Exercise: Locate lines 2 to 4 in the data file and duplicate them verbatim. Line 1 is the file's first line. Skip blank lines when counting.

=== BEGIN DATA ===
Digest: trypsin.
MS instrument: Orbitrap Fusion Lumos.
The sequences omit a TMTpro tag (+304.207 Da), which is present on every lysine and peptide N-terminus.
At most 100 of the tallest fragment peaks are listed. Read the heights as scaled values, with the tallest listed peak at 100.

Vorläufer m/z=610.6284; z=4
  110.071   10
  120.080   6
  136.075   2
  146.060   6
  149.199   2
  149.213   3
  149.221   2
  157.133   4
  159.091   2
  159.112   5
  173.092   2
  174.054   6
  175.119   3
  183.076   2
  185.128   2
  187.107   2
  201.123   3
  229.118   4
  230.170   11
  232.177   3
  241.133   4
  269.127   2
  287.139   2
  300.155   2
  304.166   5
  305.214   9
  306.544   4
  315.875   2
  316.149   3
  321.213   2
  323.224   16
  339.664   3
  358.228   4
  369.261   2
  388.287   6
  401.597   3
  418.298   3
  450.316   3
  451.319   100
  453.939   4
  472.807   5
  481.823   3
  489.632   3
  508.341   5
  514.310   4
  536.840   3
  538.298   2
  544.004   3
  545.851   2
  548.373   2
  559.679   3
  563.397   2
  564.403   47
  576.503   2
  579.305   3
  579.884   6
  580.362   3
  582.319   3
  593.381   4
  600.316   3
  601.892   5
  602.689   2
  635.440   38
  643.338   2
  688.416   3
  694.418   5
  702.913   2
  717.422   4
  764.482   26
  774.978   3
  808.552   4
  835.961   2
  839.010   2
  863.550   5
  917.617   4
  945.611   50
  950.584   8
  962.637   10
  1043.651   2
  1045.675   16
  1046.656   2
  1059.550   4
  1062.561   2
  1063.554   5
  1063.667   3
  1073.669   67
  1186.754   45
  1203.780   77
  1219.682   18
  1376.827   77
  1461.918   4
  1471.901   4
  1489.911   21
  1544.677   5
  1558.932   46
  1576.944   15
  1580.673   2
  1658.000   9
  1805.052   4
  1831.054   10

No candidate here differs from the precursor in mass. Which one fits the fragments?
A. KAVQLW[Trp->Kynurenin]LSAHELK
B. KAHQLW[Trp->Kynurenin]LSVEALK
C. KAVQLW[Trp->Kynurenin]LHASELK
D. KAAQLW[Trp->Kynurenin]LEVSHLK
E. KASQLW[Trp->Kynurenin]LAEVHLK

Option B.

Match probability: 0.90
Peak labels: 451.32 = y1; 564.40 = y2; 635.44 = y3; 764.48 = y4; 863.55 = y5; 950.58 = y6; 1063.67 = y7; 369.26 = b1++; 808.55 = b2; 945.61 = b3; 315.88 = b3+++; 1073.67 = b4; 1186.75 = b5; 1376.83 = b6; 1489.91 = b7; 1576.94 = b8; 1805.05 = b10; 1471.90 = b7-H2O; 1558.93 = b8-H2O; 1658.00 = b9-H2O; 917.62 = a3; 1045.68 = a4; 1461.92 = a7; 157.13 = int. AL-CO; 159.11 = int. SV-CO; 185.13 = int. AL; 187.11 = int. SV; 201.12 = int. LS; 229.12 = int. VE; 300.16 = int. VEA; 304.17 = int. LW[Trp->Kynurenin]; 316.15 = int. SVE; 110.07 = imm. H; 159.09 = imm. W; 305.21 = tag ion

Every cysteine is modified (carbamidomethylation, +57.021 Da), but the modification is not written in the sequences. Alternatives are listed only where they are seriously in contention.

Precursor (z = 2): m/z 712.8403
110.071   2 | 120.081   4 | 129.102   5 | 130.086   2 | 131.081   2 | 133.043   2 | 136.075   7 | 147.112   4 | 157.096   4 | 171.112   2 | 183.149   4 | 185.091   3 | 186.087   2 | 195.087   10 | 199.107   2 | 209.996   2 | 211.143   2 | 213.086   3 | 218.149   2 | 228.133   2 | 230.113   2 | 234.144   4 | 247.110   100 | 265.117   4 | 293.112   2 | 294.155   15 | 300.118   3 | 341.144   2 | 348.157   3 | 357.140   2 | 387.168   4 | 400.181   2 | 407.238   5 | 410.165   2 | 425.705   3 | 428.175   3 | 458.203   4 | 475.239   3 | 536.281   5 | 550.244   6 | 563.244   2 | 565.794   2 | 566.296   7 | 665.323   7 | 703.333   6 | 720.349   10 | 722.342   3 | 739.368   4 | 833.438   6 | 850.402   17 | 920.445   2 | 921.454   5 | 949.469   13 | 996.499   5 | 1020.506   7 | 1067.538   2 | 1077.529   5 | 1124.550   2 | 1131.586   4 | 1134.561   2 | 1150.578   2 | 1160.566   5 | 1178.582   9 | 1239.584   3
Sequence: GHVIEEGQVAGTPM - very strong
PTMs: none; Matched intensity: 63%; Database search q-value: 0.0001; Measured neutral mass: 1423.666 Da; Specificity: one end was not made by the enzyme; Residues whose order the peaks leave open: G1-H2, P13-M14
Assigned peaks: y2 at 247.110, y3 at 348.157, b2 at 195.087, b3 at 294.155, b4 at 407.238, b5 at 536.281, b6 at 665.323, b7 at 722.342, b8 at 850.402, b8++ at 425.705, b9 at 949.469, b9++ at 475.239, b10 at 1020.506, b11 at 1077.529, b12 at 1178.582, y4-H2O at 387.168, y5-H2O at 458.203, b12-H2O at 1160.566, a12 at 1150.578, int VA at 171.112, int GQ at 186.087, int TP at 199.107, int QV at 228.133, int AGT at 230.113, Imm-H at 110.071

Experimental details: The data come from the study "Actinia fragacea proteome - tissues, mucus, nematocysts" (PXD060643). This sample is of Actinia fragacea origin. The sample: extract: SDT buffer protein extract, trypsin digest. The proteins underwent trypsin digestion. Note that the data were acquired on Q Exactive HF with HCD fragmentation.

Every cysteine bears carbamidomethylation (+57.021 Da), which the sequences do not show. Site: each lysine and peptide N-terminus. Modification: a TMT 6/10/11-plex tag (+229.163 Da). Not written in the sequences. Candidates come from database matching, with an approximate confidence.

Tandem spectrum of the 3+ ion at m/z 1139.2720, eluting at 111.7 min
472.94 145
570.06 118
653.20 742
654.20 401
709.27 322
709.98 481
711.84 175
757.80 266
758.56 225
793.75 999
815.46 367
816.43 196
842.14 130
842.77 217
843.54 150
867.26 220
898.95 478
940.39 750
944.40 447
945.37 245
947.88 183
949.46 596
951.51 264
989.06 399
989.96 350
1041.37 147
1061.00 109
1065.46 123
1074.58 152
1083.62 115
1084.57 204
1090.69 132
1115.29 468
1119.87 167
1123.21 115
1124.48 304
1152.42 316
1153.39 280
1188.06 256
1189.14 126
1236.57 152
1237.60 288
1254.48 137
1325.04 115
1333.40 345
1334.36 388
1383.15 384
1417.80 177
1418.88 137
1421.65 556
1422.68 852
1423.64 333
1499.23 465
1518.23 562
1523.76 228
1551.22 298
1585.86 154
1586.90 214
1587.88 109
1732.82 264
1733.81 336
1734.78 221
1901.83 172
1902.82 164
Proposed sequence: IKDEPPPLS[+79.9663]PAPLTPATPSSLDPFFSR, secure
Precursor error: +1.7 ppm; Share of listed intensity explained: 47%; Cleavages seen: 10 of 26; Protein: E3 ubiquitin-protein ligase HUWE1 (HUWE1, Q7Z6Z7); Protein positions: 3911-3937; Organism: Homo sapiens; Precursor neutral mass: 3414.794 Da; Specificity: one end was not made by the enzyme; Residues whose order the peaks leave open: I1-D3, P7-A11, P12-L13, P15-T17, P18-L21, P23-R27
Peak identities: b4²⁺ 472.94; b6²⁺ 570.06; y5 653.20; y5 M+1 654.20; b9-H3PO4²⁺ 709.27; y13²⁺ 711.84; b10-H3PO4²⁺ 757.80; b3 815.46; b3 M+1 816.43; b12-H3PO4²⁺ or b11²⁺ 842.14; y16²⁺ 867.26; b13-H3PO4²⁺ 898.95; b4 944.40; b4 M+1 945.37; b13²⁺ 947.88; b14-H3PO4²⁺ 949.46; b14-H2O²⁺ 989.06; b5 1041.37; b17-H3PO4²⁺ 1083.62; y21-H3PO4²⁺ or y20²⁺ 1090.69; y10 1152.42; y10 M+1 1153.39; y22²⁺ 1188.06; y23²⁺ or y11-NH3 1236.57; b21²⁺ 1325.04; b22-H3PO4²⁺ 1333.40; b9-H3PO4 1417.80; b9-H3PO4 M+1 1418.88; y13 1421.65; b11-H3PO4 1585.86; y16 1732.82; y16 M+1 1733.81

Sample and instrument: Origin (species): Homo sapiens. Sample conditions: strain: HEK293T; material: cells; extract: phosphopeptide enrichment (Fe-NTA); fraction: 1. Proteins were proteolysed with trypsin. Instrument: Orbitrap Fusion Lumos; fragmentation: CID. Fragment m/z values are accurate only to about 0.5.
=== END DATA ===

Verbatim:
MS instrument: Orbitrap Fusion Lumos.
The sequences omit a TMTpro tag (+304.207 Da), which is present on every lysine and peptide N-terminus.
At most 100 of the tallest fragment peaks are listed. Read the heights as scaled values, with the tallest listed peak at 100.